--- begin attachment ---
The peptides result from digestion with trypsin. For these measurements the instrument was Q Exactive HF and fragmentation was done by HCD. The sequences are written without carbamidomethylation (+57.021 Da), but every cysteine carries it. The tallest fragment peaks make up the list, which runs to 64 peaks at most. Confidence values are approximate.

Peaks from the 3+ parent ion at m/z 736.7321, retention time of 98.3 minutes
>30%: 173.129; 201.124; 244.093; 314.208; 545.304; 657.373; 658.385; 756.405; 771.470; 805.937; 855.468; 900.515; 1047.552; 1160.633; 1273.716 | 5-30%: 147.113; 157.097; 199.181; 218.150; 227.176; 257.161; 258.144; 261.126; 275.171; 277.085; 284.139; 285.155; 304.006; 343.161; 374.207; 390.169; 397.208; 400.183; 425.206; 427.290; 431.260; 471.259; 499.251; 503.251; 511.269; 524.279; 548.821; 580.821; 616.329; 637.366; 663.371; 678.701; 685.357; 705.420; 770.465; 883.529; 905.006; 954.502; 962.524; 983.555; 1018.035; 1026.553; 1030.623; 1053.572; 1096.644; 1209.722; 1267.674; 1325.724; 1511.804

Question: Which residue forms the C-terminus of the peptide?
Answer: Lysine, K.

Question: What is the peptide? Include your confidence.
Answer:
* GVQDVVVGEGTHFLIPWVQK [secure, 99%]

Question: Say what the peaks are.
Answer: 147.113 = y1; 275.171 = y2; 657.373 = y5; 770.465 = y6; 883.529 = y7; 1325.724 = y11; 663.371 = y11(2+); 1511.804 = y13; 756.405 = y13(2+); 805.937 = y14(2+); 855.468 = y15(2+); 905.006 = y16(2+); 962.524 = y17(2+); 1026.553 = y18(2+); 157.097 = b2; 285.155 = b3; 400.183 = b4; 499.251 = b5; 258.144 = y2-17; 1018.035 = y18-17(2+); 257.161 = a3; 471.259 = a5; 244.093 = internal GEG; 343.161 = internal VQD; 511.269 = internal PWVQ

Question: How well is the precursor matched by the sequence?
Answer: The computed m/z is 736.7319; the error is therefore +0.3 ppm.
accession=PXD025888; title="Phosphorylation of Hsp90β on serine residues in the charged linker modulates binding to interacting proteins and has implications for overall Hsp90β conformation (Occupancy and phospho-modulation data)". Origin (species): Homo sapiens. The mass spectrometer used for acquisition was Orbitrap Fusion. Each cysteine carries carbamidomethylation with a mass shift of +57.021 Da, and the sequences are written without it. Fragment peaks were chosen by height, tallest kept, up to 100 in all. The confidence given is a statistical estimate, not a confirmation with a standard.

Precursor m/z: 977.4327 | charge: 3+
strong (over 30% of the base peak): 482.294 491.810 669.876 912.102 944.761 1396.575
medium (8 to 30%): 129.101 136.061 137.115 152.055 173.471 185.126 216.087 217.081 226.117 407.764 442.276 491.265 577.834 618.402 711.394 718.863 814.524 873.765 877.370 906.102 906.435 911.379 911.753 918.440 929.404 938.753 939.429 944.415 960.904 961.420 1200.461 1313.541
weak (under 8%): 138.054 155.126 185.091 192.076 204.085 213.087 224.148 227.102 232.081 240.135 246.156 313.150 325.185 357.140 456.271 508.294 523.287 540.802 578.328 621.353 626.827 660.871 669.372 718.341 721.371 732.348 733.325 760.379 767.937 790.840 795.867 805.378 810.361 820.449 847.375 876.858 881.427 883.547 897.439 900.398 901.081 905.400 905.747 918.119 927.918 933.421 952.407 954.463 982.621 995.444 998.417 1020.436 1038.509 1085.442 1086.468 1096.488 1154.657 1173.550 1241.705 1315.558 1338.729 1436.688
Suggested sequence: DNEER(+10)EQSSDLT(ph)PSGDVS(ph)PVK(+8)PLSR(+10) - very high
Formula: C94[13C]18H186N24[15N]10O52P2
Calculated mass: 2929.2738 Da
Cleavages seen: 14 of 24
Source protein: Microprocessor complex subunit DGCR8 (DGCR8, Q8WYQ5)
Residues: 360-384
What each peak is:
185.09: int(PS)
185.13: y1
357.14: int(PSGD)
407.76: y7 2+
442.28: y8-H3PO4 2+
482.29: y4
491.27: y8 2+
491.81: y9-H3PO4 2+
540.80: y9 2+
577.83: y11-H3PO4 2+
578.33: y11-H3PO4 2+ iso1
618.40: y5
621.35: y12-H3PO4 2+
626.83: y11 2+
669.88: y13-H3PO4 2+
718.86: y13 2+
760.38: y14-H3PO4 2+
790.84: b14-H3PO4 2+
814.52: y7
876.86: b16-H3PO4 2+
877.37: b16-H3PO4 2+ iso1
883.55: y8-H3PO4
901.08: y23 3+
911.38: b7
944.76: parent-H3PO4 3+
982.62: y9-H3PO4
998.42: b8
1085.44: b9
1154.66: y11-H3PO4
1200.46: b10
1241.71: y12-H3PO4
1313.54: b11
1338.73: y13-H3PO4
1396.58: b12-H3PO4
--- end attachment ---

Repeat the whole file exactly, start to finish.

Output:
The peptides result from digestion with trypsin. For these measurements the instrument was Q Exactive HF and fragmentation was done by HCD. The sequences are written without carbamidomethylation (+57.021 Da), but every cysteine carries it. The tallest fragment peaks make up the list, which runs to 64 peaks at most. Confidence values are approximate.

Peaks from the 3+ parent ion at m/z 736.7321, retention time of 98.3 minutes
>30%: 173.129; 201.124; 244.093; 314.208; 545.304; 657.373; 658.385; 756.405; 771.470; 805.937; 855.468; 900.515; 1047.552; 1160.633; 1273.716 | 5-30%: 147.113; 157.097; 199.181; 218.150; 227.176; 257.161; 258.144; 261.126; 275.171; 277.085; 284.139; 285.155; 304.006; 343.161; 374.207; 390.169; 397.208; 400.183; 425.206; 427.290; 431.260; 471.259; 499.251; 503.251; 511.269; 524.279; 548.821; 580.821; 616.329; 637.366; 663.371; 678.701; 685.357; 705.420; 770.465; 883.529; 905.006; 954.502; 962.524; 983.555; 1018.035; 1026.553; 1030.623; 1053.572; 1096.644; 1209.722; 1267.674; 1325.724; 1511.804

Question: Which residue forms the C-terminus of the peptide?
Answer: Lysine, K.

Question: What is the peptide? Include your confidence.
Answer:
* GVQDVVVGEGTHFLIPWVQK [secure, 99%]

Question: Say what the peaks are.
Answer: 147.113 = y1; 275.171 = y2; 657.373 = y5; 770.465 = y6; 883.529 = y7; 1325.724 = y11; 663.371 = y11(2+); 1511.804 = y13; 756.405 = y13(2+); 805.937 = y14(2+); 855.468 = y15(2+); 905.006 = y16(2+); 962.524 = y17(2+); 1026.553 = y18(2+); 157.097 = b2; 285.155 = b3; 400.183 = b4; 499.251 = b5; 258.144 = y2-17; 1018.035 = y18-17(2+); 257.161 = a3; 471.259 = a5; 244.093 = internal GEG; 343.161 = internal VQD; 511.269 = internal PWVQ

Question: How well is the precursor matched by the sequence?
Answer: The computed m/z is 736.7319; the error is therefore +0.3 ppm.
accession=PXD025888; title="Phosphorylation of Hsp90β on serine residues in the charged linker modulates binding to interacting proteins and has implications for overall Hsp90β conformation (Occupancy and phospho-modulation data)". Origin (species): Homo sapiens. The mass spectrometer used for acquisition was Orbitrap Fusion. Each cysteine carries carbamidomethylation with a mass shift of +57.021 Da, and the sequences are written without it. Fragment peaks were chosen by height, tallest kept, up to 100 in all. The confidence given is a statistical estimate, not a confirmation with a standard.

Precursor m/z: 977.4327 | charge: 3+
strong (over 30% of the base peak): 482.294 491.810 669.876 912.102 944.761 1396.575
medium (8 to 30%): 129.101 136.061 137.115 152.055 173.471 185.126 216.087 217.081 226.117 407.764 442.276 491.265 577.834 618.402 711.394 718.863 814.524 873.765 877.370 906.102 906.435 911.379 911.753 918.440 929.404 938.753 939.429 944.415 960.904 961.420 1200.461 1313.541
weak (under 8%): 138.054 155.126 185.091 192.076 204.085 213.087 224.148 227.102 232.081 240.135 246.156 313.150 325.185 357.140 456.271 508.294 523.287 540.802 578.328 621.353 626.827 660.871 669.372 718.341 721.371 732.348 733.325 760.379 767.937 790.840 795.867 805.378 810.361 820.449 847.375 876.858 881.427 883.547 897.439 900.398 901.081 905.400 905.747 918.119 927.918 933.421 952.407 954.463 982.621 995.444 998.417 1020.436 1038.509 1085.442 1086.468 1096.488 1154.657 1173.550 1241.705 1315.558 1338.729 1436.688
Suggested sequence: DNEER(+10)EQSSDLT(ph)PSGDVS(ph)PVK(+8)PLSR(+10) - very high
Formula: C94[13C]18H186N24[15N]10O52P2
Calculated mass: 2929.2738 Da
Cleavages seen: 14 of 24
Source protein: Microprocessor complex subunit DGCR8 (DGCR8, Q8WYQ5)
Residues: 360-384
What each peak is:
185.09: int(PS)
185.13: y1
357.14: int(PSGD)
407.76: y7 2+
442.28: y8-H3PO4 2+
482.29: y4
491.27: y8 2+
491.81: y9-H3PO4 2+
540.80: y9 2+
577.83: y11-H3PO4 2+
578.33: y11-H3PO4 2+ iso1
618.40: y5
621.35: y12-H3PO4 2+
626.83: y11 2+
669.88: y13-H3PO4 2+
718.86: y13 2+
760.38: y14-H3PO4 2+
790.84: b14-H3PO4 2+
814.52: y7
876.86: b16-H3PO4 2+
877.37: b16-H3PO4 2+ iso1
883.55: y8-H3PO4
901.08: y23 3+
911.38: b7
944.76: parent-H3PO4 3+
982.62: y9-H3PO4
998.42: b8
1085.44: b9
1154.66: y11-H3PO4
1200.46: b10
1241.71: y12-H3PO4
1313.54: b11
1338.73: y13-H3PO4
1396.58: b12-H3PO4